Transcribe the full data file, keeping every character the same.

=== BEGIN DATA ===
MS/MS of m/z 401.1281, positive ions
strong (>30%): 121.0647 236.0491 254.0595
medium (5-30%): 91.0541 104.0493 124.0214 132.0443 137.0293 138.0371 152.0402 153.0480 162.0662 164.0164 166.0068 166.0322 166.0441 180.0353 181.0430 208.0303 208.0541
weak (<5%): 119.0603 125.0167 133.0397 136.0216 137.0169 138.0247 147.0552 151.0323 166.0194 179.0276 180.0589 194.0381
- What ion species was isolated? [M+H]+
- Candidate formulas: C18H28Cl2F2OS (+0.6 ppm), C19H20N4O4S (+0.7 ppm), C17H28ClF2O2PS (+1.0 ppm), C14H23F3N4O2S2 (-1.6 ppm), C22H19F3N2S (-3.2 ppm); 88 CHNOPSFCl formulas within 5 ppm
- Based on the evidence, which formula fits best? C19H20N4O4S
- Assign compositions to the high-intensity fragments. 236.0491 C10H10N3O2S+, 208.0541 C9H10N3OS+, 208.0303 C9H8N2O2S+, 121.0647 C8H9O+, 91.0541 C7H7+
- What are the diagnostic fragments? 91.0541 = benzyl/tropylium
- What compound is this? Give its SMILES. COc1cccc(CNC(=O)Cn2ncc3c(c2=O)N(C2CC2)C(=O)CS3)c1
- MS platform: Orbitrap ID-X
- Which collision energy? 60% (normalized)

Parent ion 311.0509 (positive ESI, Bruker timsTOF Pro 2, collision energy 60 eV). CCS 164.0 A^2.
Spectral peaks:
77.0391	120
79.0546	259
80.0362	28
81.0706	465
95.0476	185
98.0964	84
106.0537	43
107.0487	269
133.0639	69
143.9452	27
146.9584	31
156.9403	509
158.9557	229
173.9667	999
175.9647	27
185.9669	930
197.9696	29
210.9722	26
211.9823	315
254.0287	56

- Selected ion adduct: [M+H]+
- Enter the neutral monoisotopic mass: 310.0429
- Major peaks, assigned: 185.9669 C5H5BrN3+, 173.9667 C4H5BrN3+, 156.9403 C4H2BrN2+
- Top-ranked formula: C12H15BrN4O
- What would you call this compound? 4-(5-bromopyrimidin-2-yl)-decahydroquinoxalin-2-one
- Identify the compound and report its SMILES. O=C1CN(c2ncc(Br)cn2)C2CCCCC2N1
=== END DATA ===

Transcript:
MS/MS of m/z 401.1281, positive ions
strong (>30%): 121.0647 236.0491 254.0595
medium (5-30%): 91.0541 104.0493 124.0214 132.0443 137.0293 138.0371 152.0402 153.0480 162.0662 164.0164 166.0068 166.0322 166.0441 180.0353 181.0430 208.0303 208.0541
weak (<5%): 119.0603 125.0167 133.0397 136.0216 137.0169 138.0247 147.0552 151.0323 166.0194 179.0276 180.0589 194.0381
- What ion species was isolated? [M+H]+
- Candidate formulas: C18H28Cl2F2OS (+0.6 ppm), C19H20N4O4S (+0.7 ppm), C17H28ClF2O2PS (+1.0 ppm), C14H23F3N4O2S2 (-1.6 ppm), C22H19F3N2S (-3.2 ppm); 88 CHNOPSFCl formulas within 5 ppm
- Based on the evidence, which formula fits best? C19H20N4O4S
- Assign compositions to the high-intensity fragments. 236.0491 C10H10N3O2S+, 208.0541 C9H10N3OS+, 208.0303 C9H8N2O2S+, 121.0647 C8H9O+, 91.0541 C7H7+
- What are the diagnostic fragments? 91.0541 = benzyl/tropylium
- What compound is this? Give its SMILES. COc1cccc(CNC(=O)Cn2ncc3c(c2=O)N(C2CC2)C(=O)CS3)c1
- MS platform: Orbitrap ID-X
- Which collision energy? 60% (normalized)

Parent ion 311.0509 (positive ESI, Bruker timsTOF Pro 2, collision energy 60 eV). CCS 164.0 A^2.
Spectral peaks:
77.0391	120
79.0546	259
80.0362	28
81.0706	465
95.0476	185
98.0964	84
106.0537	43
107.0487	269
133.0639	69
143.9452	27
146.9584	31
156.9403	509
158.9557	229
173.9667	999
175.9647	27
185.9669	930
197.9696	29
210.9722	26
211.9823	315
254.0287	56

- Selected ion adduct: [M+H]+
- Enter the neutral monoisotopic mass: 310.0429
- Major peaks, assigned: 185.9669 C5H5BrN3+, 173.9667 C4H5BrN3+, 156.9403 C4H2BrN2+
- Top-ranked formula: C12H15BrN4O
- What would you call this compound? 4-(5-bromopyrimidin-2-yl)-decahydroquinoxalin-2-one
- Identify the compound and report its SMILES. O=C1CN(c2ncc(Br)cn2)C2CCCCC2N1